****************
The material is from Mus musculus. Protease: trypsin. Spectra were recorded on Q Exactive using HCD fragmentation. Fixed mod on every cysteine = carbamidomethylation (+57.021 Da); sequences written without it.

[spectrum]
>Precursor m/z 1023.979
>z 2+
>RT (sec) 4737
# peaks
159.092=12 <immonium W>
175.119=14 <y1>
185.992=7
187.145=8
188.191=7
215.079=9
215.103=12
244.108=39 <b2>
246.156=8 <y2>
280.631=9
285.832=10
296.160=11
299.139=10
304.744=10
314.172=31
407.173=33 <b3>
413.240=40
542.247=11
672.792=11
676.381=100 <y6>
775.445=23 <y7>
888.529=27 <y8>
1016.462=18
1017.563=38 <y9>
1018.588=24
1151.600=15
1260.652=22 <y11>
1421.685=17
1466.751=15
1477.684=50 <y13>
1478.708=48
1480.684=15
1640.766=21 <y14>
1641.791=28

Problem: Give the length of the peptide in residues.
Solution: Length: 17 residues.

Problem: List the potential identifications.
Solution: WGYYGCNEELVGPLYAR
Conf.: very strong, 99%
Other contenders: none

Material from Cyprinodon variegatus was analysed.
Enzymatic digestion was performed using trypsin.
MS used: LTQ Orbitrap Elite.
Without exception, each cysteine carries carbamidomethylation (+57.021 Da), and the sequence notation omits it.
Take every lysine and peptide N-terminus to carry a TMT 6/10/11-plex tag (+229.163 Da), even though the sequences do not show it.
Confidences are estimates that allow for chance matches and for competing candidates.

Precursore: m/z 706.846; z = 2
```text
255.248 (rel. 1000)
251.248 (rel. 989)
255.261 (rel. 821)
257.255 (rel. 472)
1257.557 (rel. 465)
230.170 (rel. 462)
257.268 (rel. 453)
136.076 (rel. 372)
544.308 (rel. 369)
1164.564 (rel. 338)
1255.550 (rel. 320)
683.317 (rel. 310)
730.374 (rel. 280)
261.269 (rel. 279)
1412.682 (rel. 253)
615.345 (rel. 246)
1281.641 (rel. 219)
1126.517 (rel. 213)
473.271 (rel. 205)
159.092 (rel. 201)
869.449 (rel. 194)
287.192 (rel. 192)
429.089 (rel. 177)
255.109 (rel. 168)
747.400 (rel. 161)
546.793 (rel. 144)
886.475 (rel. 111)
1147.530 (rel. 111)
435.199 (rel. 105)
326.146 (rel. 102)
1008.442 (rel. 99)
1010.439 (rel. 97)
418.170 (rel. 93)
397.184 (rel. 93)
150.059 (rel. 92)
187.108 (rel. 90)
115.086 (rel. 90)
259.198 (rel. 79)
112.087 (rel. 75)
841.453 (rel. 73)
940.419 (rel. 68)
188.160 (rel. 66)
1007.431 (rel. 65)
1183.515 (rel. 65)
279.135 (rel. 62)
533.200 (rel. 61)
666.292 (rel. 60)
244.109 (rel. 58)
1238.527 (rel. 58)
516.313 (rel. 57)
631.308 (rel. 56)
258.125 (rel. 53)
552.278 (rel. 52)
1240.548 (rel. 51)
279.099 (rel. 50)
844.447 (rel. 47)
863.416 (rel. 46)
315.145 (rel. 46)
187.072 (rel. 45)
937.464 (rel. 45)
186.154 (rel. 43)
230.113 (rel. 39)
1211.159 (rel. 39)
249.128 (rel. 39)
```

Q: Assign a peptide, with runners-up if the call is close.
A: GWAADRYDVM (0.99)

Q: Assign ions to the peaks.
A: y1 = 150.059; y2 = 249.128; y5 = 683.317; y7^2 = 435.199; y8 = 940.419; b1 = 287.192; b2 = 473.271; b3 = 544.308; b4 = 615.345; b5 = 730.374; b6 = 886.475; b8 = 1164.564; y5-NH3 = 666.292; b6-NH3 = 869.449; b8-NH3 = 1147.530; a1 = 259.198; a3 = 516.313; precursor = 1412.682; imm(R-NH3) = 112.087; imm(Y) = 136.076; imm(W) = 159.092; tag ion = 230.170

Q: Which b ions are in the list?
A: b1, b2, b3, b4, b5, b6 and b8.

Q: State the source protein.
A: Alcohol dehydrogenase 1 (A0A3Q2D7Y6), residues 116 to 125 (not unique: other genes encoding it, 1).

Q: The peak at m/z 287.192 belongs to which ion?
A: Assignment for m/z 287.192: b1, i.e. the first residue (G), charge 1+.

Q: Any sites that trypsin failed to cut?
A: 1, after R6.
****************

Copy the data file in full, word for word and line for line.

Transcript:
The material is from Mus musculus. Protease: trypsin. Spectra were recorded on Q Exactive using HCD fragmentation. Fixed mod on every cysteine = carbamidomethylation (+57.021 Da); sequences written without it.

[spectrum]
>Precursor m/z 1023.979
>z 2+
>RT (sec) 4737
# peaks
159.092=12 <immonium W>
175.119=14 <y1>
185.992=7
187.145=8
188.191=7
215.079=9
215.103=12
244.108=39 <b2>
246.156=8 <y2>
280.631=9
285.832=10
296.160=11
299.139=10
304.744=10
314.172=31
407.173=33 <b3>
413.240=40
542.247=11
672.792=11
676.381=100 <y6>
775.445=23 <y7>
888.529=27 <y8>
1016.462=18
1017.563=38 <y9>
1018.588=24
1151.600=15
1260.652=22 <y11>
1421.685=17
1466.751=15
1477.684=50 <y13>
1478.708=48
1480.684=15
1640.766=21 <y14>
1641.791=28

Problem: Give the length of the peptide in residues.
Solution: Length: 17 residues.

Problem: List the potential identifications.
Solution: WGYYGCNEELVGPLYAR
Conf.: very strong, 99%
Other contenders: none

Material from Cyprinodon variegatus was analysed.
Enzymatic digestion was performed using trypsin.
MS used: LTQ Orbitrap Elite.
Without exception, each cysteine carries carbamidomethylation (+57.021 Da), and the sequence notation omits it.
Take every lysine and peptide N-terminus to carry a TMT 6/10/11-plex tag (+229.163 Da), even though the sequences do not show it.
Confidences are estimates that allow for chance matches and for competing candidates.

Precursore: m/z 706.846; z = 2
```text
255.248 (rel. 1000)
251.248 (rel. 989)
255.261 (rel. 821)
257.255 (rel. 472)
1257.557 (rel. 465)
230.170 (rel. 462)
257.268 (rel. 453)
136.076 (rel. 372)
544.308 (rel. 369)
1164.564 (rel. 338)
1255.550 (rel. 320)
683.317 (rel. 310)
730.374 (rel. 280)
261.269 (rel. 279)
1412.682 (rel. 253)
615.345 (rel. 246)
1281.641 (rel. 219)
1126.517 (rel. 213)
473.271 (rel. 205)
159.092 (rel. 201)
869.449 (rel. 194)
287.192 (rel. 192)
429.089 (rel. 177)
255.109 (rel. 168)
747.400 (rel. 161)
546.793 (rel. 144)
886.475 (rel. 111)
1147.530 (rel. 111)
435.199 (rel. 105)
326.146 (rel. 102)
1008.442 (rel. 99)
1010.439 (rel. 97)
418.170 (rel. 93)
397.184 (rel. 93)
150.059 (rel. 92)
187.108 (rel. 90)
115.086 (rel. 90)
259.198 (rel. 79)
112.087 (rel. 75)
841.453 (rel. 73)
940.419 (rel. 68)
188.160 (rel. 66)
1007.431 (rel. 65)
1183.515 (rel. 65)
279.135 (rel. 62)
533.200 (rel. 61)
666.292 (rel. 60)
244.109 (rel. 58)
1238.527 (rel. 58)
516.313 (rel. 57)
631.308 (rel. 56)
258.125 (rel. 53)
552.278 (rel. 52)
1240.548 (rel. 51)
279.099 (rel. 50)
844.447 (rel. 47)
863.416 (rel. 46)
315.145 (rel. 46)
187.072 (rel. 45)
937.464 (rel. 45)
186.154 (rel. 43)
230.113 (rel. 39)
1211.159 (rel. 39)
249.128 (rel. 39)
```

Q: Assign a peptide, with runners-up if the call is close.
A: GWAADRYDVM (0.99)

Q: Assign ions to the peaks.
A: y1 = 150.059; y2 = 249.128; y5 = 683.317; y7^2 = 435.199; y8 = 940.419; b1 = 287.192; b2 = 473.271; b3 = 544.308; b4 = 615.345; b5 = 730.374; b6 = 886.475; b8 = 1164.564; y5-NH3 = 666.292; b6-NH3 = 869.449; b8-NH3 = 1147.530; a1 = 259.198; a3 = 516.313; precursor = 1412.682; imm(R-NH3) = 112.087; imm(Y) = 136.076; imm(W) = 159.092; tag ion = 230.170

Q: Which b ions are in the list?
A: b1, b2, b3, b4, b5, b6 and b8.

Q: State the source protein.
A: Alcohol dehydrogenase 1 (A0A3Q2D7Y6), residues 116 to 125 (not unique: other genes encoding it, 1).

Q: The peak at m/z 287.192 belongs to which ion?
A: Assignment for m/z 287.192: b1, i.e. the first residue (G), charge 1+.

Q: Any sites that trypsin failed to cut?
A: 1, after R6.